Horse Navicular Disease

Dr. Garfinkel treats navicular disease in horses.Navicular disease, also called navicular syndrome or podotrochleosis, describes a number of problems affecting the distal sesamoid or navicular bone in the foot. Navicular disease is a responsible for approximately one-third of all chronic lameness in horses. The condition comprises complex of problems. Some of these problems are completely reversible, some can be improved with appropriate long-term management, and some are irreversible.

Conditions related to navicular disease include coffin joint arthritis, deep flexor bursitis and/ortendonitis, inflammation of the ligaments of the navicular bone, and problems relating to thenavicular bone itself (bone spurs, fractures, cysts), its blood supply, and hoof changes.

The boat-shaped ("navy") navicular bone is located behind the juncture of the pastern bone (P2) and the coffin bone (PI), at about the level of the coronet; it is thus part of the coffin joint. The navicular bone acts as a fulcrum over which the deep flexor tendon moves. The bone is embeddedin and surrounded by ligaments, and is almost impossible to expose during surgery. It is difficult to place a needle into the coffin joint, and it is difficult to obtain high-quality radiographs (x-rays) of the area.

Numerous factors affect the health of the navicular bone and related coffin joint:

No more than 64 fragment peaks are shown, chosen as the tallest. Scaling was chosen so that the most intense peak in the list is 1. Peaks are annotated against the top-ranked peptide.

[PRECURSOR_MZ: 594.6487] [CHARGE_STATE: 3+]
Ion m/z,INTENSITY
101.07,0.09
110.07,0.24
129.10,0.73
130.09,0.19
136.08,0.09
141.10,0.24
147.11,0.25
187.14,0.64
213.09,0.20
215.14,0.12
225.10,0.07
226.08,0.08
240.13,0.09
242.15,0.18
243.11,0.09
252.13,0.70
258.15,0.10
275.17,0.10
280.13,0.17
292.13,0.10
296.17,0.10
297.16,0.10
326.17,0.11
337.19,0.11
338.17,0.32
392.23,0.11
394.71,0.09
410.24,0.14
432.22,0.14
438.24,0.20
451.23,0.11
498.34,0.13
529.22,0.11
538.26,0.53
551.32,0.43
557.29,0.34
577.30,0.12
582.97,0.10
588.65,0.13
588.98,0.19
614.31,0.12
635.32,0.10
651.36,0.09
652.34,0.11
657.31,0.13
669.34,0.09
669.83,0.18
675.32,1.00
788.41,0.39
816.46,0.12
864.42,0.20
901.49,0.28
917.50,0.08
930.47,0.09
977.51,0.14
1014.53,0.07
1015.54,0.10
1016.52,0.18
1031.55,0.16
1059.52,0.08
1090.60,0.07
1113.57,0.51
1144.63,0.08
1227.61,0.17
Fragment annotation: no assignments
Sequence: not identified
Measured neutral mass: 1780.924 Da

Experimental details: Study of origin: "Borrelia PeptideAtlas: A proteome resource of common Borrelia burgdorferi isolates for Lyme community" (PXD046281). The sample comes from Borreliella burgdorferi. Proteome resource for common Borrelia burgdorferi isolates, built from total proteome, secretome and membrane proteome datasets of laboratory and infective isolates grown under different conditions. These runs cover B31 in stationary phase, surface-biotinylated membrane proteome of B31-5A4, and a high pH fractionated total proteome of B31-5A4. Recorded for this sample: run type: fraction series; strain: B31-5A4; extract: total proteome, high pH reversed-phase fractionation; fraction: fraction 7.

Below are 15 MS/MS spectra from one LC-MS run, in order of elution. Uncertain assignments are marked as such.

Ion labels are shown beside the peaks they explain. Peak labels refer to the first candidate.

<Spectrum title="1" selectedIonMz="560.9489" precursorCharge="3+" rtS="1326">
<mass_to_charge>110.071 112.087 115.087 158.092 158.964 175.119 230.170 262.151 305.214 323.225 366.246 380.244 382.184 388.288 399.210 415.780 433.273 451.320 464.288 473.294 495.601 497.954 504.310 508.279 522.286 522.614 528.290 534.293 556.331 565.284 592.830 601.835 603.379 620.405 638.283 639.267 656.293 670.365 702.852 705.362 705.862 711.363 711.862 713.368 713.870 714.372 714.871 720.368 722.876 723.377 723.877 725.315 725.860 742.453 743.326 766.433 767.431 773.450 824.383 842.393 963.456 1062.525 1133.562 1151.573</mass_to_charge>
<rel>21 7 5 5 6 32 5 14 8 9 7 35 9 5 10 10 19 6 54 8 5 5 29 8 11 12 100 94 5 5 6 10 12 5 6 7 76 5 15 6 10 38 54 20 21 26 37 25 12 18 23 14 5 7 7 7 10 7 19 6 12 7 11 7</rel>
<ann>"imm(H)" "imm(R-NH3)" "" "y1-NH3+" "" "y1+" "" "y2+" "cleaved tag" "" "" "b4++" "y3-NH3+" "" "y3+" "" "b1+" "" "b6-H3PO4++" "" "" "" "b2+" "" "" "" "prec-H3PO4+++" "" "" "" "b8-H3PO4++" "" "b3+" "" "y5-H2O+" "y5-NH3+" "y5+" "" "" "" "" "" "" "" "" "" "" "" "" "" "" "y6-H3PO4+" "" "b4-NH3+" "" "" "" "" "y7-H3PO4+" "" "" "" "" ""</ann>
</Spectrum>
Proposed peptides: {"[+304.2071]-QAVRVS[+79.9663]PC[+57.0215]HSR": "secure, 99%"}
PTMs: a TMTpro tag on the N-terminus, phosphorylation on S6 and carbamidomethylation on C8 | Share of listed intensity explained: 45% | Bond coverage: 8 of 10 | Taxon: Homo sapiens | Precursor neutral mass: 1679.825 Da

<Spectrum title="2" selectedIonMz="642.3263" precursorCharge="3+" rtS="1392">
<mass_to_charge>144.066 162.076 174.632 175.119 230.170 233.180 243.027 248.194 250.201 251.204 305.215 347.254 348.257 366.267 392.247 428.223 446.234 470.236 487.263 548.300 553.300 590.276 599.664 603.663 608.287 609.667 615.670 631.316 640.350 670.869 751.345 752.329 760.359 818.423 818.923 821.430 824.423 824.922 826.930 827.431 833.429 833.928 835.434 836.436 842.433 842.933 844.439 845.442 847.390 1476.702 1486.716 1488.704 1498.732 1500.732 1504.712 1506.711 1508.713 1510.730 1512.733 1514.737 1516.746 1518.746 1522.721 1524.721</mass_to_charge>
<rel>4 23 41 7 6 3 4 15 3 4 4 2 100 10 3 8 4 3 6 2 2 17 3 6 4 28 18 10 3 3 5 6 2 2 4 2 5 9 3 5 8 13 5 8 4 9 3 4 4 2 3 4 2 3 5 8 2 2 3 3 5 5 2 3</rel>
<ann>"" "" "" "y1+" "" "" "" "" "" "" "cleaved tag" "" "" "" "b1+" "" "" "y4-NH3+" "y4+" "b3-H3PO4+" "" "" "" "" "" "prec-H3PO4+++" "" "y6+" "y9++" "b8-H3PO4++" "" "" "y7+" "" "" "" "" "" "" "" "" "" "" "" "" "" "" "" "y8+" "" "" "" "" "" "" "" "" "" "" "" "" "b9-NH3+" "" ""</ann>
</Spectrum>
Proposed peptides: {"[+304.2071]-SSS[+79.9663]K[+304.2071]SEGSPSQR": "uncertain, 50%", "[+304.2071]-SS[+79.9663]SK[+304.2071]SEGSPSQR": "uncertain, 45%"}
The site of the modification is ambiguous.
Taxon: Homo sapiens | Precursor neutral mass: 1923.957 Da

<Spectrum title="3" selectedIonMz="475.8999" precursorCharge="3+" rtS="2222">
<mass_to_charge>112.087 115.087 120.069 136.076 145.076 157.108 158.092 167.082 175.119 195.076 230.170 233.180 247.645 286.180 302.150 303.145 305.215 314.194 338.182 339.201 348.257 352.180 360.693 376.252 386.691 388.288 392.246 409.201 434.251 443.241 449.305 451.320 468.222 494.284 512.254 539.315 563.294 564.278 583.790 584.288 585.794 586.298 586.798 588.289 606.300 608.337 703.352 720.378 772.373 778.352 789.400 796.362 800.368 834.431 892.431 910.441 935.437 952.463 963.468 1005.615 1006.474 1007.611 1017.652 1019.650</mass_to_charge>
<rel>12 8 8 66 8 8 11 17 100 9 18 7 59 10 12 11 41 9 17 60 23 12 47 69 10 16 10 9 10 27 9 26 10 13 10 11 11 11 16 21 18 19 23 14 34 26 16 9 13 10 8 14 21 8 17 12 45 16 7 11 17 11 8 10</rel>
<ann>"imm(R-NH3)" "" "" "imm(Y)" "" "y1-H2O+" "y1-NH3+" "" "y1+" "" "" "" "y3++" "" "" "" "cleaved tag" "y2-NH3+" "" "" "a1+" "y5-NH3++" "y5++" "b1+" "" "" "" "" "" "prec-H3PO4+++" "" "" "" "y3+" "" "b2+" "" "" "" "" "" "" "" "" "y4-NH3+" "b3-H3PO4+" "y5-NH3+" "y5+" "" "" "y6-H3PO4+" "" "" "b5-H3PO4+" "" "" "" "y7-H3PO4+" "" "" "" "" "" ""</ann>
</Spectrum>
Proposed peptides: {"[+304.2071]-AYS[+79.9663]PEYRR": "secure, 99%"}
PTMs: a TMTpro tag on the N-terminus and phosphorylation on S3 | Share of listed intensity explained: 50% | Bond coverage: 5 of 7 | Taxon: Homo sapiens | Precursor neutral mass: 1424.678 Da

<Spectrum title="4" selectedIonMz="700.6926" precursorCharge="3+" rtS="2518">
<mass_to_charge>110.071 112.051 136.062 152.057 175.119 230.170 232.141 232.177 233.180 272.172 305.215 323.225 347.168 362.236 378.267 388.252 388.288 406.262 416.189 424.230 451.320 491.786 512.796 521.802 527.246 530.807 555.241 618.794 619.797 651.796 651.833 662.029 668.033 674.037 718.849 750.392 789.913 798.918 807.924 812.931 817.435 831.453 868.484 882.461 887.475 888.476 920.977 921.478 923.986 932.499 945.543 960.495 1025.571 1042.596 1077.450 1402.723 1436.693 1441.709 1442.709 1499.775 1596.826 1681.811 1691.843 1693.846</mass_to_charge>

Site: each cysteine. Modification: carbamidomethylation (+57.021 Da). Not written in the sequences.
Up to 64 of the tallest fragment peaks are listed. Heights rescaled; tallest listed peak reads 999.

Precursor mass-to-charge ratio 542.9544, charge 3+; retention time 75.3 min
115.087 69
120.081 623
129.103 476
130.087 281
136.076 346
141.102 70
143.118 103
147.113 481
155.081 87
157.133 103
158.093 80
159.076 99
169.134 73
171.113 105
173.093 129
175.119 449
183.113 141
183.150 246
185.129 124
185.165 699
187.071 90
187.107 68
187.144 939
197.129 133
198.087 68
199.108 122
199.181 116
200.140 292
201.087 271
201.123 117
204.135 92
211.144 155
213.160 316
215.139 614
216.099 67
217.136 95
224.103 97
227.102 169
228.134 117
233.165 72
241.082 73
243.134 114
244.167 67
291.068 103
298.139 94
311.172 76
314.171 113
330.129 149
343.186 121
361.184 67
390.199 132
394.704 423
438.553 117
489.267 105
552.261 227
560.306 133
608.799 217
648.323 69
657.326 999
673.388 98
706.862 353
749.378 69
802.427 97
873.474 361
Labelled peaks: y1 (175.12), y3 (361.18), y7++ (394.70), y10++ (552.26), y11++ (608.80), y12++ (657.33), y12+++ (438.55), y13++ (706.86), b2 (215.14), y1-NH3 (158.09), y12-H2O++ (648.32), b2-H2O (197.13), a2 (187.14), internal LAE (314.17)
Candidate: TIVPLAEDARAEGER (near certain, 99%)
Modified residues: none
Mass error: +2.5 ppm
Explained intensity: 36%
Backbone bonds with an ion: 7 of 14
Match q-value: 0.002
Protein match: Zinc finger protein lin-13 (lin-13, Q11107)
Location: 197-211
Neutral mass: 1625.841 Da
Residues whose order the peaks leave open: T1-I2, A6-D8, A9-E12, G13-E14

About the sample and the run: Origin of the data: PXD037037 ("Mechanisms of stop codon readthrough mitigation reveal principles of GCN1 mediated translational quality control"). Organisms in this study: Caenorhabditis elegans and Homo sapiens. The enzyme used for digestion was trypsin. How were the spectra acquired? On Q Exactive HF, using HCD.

_ Abnormal conformation: A small foot attached to an upright pastern; a long-toed, low-heeled foot; mismatched feet that become more of a problem as the horse ages.

_ Foot carriage: The way the foot lands puts unequal pressure on the navicular area; loading one side of the foot more than the other; landing more toward the toe or heel.

_ Shoeing: This may cause more weight to be carried on one leg than on another; shoe size, typeand position and the shoeing schedule influence navicular bone health; a shoe must bl~large enough to provide adequate support, especially in the heel area; irregular shoeing createsdifferent foot angles to which the coffin joint must adjust with exercise. This stresses the joint.

_ Hoof wall quality, compliance and conformation: A hoof wall that is too hard, too soft, too thin, crumbly or cracked.

_ Exercise: Lack of daily regular exercise; irregular exercise; work beyond the horse's state of conditioning; exercise on hard, unforgiving surfaces; speed at which the horse travels; weight of the rider, tack and the horse's body itself.

_ Diagnosis and management: Navicular disease can be very frustrating to diagnose and treat, both for the veterinarian and the owner. Your patience as an owner is very important for successful management of the problem. We may need to try various treatments, such as different shoeing, medica- tion and exercise programs to observe your horse's response to diagnose navicular disease. Diagnostic methods include a thorough orthopedic examination (probably more than one), local anesthesia (nerve blocks), radiographs (x-rays) and other diagnostic tests.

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